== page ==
Life and loves of Liszt without a soundtrack
Biography: Franz Liszt: Musician, Celebrity, Superstar, Oliver Hilmes, Yale University Press, hdbk, 368 pages, €32.50
Published 14/08/2016 | 02:30
If not among the very greatest of composers, Franz Liszt remains one of the most famous - though largely to do with the frenzy that surrounded his public persona rather than with the piano works and orchestral pieces that today are his main creative legacy.
Indeed, more than a century before Beatlemania, poet Heinrich Heine had coined the phrase "Lisztomania", which was also the title of Ken Russell's daft 1975 biopic, starring Roger Daltrey as Liszt, Irish actress Veronica Quilligan as daughter Cosima and Ringo Starr as the Pope.
Russell's delirious retelling of Liszt's life isn't mentioned in this new biography by German writer Oliver Hilmes, though its opening pages suffer from their own form of delirium as we're promised a story that involves "scandalous love affairs", "numerous escapades" and "erotic fantasies".
After this excitable scene-setting the style (or that of its English translator) thankfully quietens down and Hilmes, who has previously written a well-regarded biography of Cosima, proves an engaging guide to Liszt's eventful life. It was a life that from a very early age was lived in public.
"The whole of Paris was infatuated with the boy," Hilmes notes of a French recital tour by the 11-year-old Hungarian prodigy.
As the boy became a man, mass hysteria among young women was to follow, with European tours marked by fainting females at recitals and invasions of Liszt's lodgings by females in search of souvenirs. Liszt himself played up to this image of a charismatically brooding and volatile genius, but also found time both for casual liaisons and tortured long-term relationships.
Aristocratic countess Marie d'Agoult was the first of these, providing him with sons and daughters, including Cosima, who later repaid her father's neglect by marrying the much older Richard Wagner and finally vengefully ensuring that Liszt was consigned to the role of servant to the "Bayreuth demigod".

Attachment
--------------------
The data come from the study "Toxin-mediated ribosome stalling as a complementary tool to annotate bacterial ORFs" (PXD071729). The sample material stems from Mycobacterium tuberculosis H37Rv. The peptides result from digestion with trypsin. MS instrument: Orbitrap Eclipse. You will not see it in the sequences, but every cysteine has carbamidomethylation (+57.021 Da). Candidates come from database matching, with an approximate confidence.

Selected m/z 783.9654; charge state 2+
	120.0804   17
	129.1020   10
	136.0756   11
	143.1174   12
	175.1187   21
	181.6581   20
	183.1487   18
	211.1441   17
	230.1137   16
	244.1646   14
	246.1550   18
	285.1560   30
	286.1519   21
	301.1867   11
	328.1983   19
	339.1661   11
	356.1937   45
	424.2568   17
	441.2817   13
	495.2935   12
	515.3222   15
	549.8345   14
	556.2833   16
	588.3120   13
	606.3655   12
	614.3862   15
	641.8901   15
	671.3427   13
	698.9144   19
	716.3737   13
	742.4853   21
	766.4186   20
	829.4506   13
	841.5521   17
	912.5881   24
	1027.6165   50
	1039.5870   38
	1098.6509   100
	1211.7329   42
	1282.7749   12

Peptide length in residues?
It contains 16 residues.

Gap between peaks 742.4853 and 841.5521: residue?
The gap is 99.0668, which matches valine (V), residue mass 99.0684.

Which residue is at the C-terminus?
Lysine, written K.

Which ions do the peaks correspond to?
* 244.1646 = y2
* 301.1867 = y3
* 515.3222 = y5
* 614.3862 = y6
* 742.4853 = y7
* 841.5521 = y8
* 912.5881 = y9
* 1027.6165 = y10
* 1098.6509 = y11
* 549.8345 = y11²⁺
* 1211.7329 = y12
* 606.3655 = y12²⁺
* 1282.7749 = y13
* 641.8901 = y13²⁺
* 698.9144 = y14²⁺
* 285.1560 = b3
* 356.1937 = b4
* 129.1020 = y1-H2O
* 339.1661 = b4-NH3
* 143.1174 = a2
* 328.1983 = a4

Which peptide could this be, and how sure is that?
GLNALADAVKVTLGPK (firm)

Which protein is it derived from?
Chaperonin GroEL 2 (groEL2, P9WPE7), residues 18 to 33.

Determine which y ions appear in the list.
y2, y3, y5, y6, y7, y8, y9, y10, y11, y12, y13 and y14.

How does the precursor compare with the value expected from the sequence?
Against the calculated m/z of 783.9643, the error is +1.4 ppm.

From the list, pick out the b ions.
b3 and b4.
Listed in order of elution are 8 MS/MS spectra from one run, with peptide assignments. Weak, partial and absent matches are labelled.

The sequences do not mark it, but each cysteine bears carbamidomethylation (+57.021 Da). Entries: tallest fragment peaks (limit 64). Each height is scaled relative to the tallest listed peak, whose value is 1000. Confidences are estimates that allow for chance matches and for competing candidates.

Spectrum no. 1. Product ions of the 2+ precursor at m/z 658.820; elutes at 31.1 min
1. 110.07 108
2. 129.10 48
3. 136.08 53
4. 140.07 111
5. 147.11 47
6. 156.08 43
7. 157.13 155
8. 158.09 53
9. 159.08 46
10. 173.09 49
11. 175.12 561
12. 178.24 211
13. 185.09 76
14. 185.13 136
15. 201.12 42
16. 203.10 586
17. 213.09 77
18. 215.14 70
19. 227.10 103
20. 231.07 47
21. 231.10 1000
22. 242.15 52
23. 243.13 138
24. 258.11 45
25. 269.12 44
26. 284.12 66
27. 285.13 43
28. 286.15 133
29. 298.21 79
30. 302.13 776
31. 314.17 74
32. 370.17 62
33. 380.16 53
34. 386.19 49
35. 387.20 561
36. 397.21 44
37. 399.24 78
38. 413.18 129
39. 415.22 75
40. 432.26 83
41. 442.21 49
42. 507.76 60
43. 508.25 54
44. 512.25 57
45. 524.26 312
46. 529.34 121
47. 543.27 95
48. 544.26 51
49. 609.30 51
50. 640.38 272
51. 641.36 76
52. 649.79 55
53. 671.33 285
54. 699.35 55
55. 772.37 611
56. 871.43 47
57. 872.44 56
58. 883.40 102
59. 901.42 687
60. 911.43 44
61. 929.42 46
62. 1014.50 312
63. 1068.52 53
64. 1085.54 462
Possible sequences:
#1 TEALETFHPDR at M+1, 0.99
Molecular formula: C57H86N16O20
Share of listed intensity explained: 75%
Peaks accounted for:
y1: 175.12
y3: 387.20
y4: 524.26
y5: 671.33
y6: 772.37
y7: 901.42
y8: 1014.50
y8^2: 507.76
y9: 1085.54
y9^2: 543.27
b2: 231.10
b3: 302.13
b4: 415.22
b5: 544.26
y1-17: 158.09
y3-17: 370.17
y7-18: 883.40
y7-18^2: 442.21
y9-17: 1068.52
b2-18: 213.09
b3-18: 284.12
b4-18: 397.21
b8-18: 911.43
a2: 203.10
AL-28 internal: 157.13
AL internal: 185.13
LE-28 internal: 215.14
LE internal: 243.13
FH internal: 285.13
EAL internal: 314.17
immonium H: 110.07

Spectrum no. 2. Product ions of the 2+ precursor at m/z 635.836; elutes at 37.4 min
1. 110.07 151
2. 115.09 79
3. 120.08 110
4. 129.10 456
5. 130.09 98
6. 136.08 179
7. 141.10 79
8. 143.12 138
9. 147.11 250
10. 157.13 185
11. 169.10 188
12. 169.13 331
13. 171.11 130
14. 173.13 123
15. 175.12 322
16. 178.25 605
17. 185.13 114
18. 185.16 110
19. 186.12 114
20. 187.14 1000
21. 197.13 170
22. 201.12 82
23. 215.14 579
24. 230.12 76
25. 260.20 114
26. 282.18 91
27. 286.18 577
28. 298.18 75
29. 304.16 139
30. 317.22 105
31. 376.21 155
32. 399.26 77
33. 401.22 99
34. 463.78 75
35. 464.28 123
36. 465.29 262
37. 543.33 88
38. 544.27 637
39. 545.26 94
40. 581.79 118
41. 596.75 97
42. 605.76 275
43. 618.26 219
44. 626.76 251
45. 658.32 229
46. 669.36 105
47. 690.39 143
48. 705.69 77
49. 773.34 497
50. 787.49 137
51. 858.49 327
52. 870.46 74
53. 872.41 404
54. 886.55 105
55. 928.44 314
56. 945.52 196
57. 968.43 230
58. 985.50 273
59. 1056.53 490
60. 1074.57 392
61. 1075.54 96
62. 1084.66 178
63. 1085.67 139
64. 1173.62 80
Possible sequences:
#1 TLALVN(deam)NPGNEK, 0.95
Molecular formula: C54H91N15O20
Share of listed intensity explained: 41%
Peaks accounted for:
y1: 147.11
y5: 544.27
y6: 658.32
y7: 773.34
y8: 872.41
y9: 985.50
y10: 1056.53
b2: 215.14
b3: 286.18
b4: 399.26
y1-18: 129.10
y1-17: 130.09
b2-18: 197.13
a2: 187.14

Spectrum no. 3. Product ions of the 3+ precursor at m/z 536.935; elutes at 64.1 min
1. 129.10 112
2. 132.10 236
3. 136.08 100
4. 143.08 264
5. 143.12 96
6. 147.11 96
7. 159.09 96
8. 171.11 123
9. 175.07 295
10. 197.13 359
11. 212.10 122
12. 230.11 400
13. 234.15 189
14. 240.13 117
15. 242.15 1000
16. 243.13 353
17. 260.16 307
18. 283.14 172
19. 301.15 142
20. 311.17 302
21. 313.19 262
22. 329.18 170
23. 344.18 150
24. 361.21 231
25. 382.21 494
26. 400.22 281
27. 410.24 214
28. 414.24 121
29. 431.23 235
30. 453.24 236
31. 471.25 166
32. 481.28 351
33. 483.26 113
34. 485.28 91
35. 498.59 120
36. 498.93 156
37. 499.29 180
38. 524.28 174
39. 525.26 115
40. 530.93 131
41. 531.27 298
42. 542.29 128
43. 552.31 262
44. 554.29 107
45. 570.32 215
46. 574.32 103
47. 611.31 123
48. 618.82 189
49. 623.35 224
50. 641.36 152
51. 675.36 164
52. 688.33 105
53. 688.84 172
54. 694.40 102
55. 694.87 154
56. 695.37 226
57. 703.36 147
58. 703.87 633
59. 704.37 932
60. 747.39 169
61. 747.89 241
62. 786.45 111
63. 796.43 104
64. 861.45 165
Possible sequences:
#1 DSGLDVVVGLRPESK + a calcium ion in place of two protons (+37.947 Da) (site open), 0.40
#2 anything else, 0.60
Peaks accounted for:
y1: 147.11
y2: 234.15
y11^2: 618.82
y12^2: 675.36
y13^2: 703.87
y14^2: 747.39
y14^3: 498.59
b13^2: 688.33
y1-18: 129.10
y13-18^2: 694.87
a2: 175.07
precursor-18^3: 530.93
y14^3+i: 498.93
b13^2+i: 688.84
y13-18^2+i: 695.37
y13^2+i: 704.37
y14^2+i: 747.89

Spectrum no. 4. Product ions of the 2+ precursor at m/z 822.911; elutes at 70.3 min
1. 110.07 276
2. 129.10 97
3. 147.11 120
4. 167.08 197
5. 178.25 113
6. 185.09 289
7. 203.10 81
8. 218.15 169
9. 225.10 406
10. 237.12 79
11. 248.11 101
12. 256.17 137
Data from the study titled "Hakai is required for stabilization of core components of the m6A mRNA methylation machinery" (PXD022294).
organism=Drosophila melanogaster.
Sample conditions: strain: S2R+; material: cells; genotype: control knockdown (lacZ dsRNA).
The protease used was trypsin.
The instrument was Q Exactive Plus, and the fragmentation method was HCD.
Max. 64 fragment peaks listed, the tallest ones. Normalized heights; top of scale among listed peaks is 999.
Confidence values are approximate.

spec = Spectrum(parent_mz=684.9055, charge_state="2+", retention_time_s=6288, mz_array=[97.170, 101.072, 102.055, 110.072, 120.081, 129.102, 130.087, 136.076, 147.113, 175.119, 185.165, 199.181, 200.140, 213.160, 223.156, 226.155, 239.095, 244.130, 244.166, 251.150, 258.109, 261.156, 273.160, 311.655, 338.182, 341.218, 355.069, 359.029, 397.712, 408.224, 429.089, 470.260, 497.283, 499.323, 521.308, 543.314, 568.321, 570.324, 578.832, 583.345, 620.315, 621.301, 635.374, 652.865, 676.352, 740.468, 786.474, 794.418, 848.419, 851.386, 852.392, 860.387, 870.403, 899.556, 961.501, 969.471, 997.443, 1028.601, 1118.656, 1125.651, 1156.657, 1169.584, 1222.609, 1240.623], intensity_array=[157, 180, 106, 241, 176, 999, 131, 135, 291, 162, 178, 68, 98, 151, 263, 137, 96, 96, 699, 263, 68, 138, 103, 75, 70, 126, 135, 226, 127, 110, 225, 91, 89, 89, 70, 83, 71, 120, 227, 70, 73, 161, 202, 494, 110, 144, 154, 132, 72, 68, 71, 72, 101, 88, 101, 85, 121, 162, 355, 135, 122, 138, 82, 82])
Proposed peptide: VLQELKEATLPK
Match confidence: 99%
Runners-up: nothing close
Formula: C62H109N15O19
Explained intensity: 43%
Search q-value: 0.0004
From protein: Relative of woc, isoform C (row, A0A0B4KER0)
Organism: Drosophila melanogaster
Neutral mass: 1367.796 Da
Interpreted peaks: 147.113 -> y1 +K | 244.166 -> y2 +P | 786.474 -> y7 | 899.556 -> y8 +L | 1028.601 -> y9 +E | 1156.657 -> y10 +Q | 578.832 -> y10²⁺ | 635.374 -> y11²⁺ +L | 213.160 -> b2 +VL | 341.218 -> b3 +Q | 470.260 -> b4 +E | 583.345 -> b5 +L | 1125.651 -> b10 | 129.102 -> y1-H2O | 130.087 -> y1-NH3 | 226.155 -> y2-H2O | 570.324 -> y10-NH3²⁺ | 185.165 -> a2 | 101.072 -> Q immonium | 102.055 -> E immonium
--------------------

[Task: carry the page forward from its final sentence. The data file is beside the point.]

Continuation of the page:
In the meantime, though, Liszt had continued success both as a public performer (earning up to the equivalent of €50,000 a night) and as a private piano teacher and continued also to fall in love, notably with intellectually gifted princess Carolyne, one of Russia's wealthiest young widows and destined to be a lifelong companion, even if their relationship was often turbulent - leading Hilmes to pathetically muse that "the love between two people is notoriously hard to fathom".
In later life, Liszt entered holy orders, becoming the Abbe Liszt and visited by an admiring Pope Pius IX in Rome, while also appearing in a black soutane at a Parisian recital. But his new-found piety didn't stop him having a relationship with Baroness Olga von Meyendorff or being pursued by another Olga, an infatuated piano student who, in Hilmes anachronistic description, "suffered from substance abuse" and ended up writing vicious books about her idol.
The biographer tells all of this with considerable gusto, but you're left feeling that this is a somewhat sensationalist account of a sensational life. And ultimately, of course, all that really matters today is the music that Liszt left behind, which is where the book is woefully inadequate.
The extraordinary B minor piano sonata merits no more than a cursory paragraph, the Années de Pèlerinage fare no better, while the 15 Hungarian rhapsodies are dispatched in a sentence. Liszt's stature may be less than that of Mozart, Beethoven or Schubert, but his legacy deserves better than that.